As of now, the PCI Express 4.0 standard has been finalized and officially released. The new protocol promises twice the per-lane bandwidth of PCI Express 3.0, allowing a GPU or other accelerator to transfer up to 64GB/s in a duplex x16 link. It’s also been a long time coming.
Initially, PCIe evolved relatively quickly. It debuted in 2003 with up to 8GB/s of bandwidth in full duplex mode (that’s 4GB/s of bandwidth in either direction, 8GB/s simultaneously). PCI Express 2.0 bumped that to 8GB/s unidirectional and 16GB/s bi-directional in 2005 and PCI Express 3.0 hit 32GB/s of bi-direction bandwidth (16GB/s in each direction) in 2010. PCI Express 4.0, however, had a much longer development period due to the difficulty of continuing to deliver a doubling of bandwidth in a backwards-and-forwards compatible electrical interface and mechanical form factor. Al Yanes, chairman and president of PCI-SIG, has released a blog post (PDF) detailing the advances of the new standard. New capabilities include:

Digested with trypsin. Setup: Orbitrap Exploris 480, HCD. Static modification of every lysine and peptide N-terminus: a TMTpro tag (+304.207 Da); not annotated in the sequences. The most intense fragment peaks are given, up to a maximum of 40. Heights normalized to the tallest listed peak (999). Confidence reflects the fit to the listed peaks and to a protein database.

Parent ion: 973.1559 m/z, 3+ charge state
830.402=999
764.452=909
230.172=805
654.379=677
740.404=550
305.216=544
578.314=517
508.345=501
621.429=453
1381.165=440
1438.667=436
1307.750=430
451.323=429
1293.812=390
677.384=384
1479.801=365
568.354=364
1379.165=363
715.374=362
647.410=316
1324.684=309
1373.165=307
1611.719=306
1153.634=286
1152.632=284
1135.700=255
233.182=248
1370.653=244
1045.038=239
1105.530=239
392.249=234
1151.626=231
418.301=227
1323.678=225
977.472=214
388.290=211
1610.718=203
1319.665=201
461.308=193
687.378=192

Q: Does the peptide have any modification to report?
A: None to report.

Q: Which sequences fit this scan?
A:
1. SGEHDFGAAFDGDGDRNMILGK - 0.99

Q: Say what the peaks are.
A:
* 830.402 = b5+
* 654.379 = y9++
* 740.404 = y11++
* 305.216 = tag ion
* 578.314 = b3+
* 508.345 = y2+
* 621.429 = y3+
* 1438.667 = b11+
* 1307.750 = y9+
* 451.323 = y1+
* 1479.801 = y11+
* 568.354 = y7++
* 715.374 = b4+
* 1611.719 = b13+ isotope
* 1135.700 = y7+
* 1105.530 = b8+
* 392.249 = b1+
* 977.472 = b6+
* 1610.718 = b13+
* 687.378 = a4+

- Extended tags and credits for service devices
- Reduced system latency
- Lane margining
- Superior RAS capabilities
- Scalability for added lanes and bandwidth
- Improved I/O virtualization and platform integration
In the past, we’ve often talked about PCIe strictly in terms of full-sized desktop GPUs, but that understates the benefit of these technologies. First of all, single GPU systems rarely get much benefit from higher PCI Express speeds, at least not initially. Multi-GPU systems, in contrast, can benefit more from these high-speed links because in these cases, PCIe is explicitly used for cross-GPU communication. We’ve put together a slideshow of the benefits and advances in PCI Express over the past few years, shown below. Each slide can be clicked to open it in a separate window.